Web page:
Belize and Guatemala family holiday
Description of Belize and Guatemala family holiday
This trip can be tailor made throughout the year to suit your requirements
As the pioneers of responsible tourism, we've screened this (and every) holiday so that you can travel knowing it will help support the places and people that you visit, and the planet. Read how below.
In an effort to reduce road travel we encourage our clients to hike, kayak or make use of local boat services, where it is possible. For example, exploring Lake Atitlan, rather than using cars and roads, we organise our guests to see the area by kayak and on foot, to ensure a more environmentally friendly approach which also offers a better experience. If exploring the villages around Antigua, we propose that families go by bike, reducing travel by vehicle on the small historic roads in the area, ensuring a more unobtrusive and greener mode of travelling.
In Belize, we recommend using the public water taxis for travelling to Caye Caulker, instead of flying. If including Placencia, we also avoid having people fly back to Belize City at the end of the trip, instead going by road.
You’ll mainly be eating locally sourced food while you are in Guatemala and Belize, with our local guides suggesting small establishments with a ‘farm to table’ model, and the seafood is abundant. For vegetarians and vegans there are colourful local salads and an array of tropical fruits.
Environment & Wildlife
In Antigua we favour working with hotels that work to preserve the cultural heritage in the town centre, encouraging our guests not to over-use the air conditioning and to re-use their towels to reduce energy use. Our local partners check for water refill points to minimise the use of plastic water bottles, and in our trip information we recommend people bring refillable or filter water bottles and avoid buying single-use plastic.
The jungle at Tikal receives many visitors and our local guides advise our travellers how to best respect the environment here, and not interfere with any local wildlife. Belize is home to a sensitive ecosystem including jungle and coral reef, so protecting the environment is a priority. The jungle lodges we use have preserved their little patches of forest habitats and maintain walking trails, as well as offering employment to the local community. Many of them also grow some of their own fruit and veg, for zero ‘food miles’, and promote historical knowledge of the medicinal plants found here, to help keep those traditions going.
The people who work in the lodges and are involved in guiding are all trained to uphold conservational principles and encourage our guests to visit responsibly. We would urge our customers to heed advice about not feeding local wildlife, sticking to allocated trails only, taking out everything you take in (leaving nothing behind) and keeping themselves and the animals safe as they explore.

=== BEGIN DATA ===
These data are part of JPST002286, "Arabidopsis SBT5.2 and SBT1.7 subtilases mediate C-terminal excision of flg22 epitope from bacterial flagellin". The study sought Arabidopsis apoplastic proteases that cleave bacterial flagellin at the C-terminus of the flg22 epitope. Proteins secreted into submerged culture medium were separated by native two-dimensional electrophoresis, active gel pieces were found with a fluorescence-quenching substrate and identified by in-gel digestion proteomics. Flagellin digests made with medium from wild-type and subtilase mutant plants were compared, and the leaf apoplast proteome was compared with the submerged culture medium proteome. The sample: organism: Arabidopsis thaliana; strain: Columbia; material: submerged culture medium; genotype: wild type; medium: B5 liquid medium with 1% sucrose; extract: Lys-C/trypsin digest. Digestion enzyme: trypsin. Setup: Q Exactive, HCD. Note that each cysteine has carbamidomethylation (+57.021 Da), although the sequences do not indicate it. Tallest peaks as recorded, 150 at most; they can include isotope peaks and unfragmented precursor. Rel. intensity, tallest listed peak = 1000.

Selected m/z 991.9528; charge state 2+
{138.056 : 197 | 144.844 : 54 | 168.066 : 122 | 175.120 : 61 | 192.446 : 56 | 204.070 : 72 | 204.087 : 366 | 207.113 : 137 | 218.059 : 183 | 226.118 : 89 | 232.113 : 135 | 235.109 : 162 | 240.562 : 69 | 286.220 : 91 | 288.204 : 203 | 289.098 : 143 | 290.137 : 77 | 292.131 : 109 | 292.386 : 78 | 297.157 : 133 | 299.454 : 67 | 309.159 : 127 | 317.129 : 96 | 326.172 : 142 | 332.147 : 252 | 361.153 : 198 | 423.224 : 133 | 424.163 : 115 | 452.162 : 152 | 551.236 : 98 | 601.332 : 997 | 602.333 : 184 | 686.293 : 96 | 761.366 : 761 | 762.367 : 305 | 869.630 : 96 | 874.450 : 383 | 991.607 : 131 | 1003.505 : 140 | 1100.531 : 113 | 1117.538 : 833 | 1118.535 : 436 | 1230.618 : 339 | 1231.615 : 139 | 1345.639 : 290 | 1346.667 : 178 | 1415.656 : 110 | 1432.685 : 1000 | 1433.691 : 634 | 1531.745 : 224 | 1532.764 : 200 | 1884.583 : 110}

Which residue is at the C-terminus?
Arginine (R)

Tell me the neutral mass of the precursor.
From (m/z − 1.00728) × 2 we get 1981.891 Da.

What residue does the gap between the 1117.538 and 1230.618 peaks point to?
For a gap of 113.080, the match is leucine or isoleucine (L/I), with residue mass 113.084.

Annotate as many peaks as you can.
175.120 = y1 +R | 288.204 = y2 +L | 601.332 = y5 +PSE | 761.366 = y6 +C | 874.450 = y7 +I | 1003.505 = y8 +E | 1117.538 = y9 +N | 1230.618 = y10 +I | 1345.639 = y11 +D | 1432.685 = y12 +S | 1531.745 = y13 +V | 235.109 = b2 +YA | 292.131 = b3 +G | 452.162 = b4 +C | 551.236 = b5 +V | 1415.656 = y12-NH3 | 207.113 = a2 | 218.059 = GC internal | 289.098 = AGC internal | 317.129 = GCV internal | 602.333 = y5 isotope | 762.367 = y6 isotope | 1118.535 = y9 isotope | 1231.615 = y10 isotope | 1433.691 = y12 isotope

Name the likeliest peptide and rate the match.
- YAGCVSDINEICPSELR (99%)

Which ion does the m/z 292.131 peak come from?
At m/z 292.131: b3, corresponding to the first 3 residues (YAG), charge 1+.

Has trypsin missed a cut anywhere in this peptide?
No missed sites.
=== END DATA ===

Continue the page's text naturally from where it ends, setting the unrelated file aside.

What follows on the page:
The Belizean barrier reef is incredibly special, and we work with our local partners to ensure that all excursions into the reef are done with certified operators. National Park fees and permits help direct revenue into where it is needed to promote conservation.
All our tours in Belize are run in conjunction with local partners that have been chosen partly because they provide a fantastic service but also because they share our environmental and social goals.
Our guests will enjoy the services of local guides throughout their visit. The guides are from the same regional area and will be pleased to answer questions and give an excellent insight into the way of life in the region. Examples include the walking guide in Antigua, the Pacaya volcano walk with cooking, kayaking, and hiking at Lake Atitlan, the local guide at Tikal, the specialist caving guide at San Ignacio and our snorkelling instructors on the reef. Our guides in Guatemala who escort families around the market will advise on the Mayan owned stalls, so we can shop responsibly and promote those multi-generational businesses.
As much as possible, we work with locally owned hotels and lodges, promoting relationships with hoteliers who offer refillable toiletries rather than single-use sachets or minis. We recommend that our clients eat in independent establishments and visit independently owned shops and markets and are constantly adding to our list of recommendations which is sent to travellers before they go.
Employment, Inclusivity & Diversity
Our partner in Guatemala is locally owned and employs staff who live and work in the area. They also partner with various initiatives including HELPS International, a non-profit providing assistance to smallholders, communities, educators, and healthcare providers in Guatemala.
Our programmes in Belize are run together with partners that are owned and run by local people and who share our belief in the importance of operating in a socially responsible way, paying staff fairly and offering appropriate working hours and conditions.
We also understand that tipping is culturally appropriate and makes up a portion of income in certain job types, therefore we also provide detailed guidelines for our travellers as to suitable amounts.
By booking with us, you will be supporting various local guides, drivers, and service providers (e.g., hotel staff, market stallholders, ticket sellers, boat drivers etc), promoting employment from local communities, and good job opportunities for people coming up through training. This includes members of smaller communities such as Mayans and Garifuna, depending on your tour’s exact route.
This trip is LGBTQ+ friendly and we welcome families of all types on our trips.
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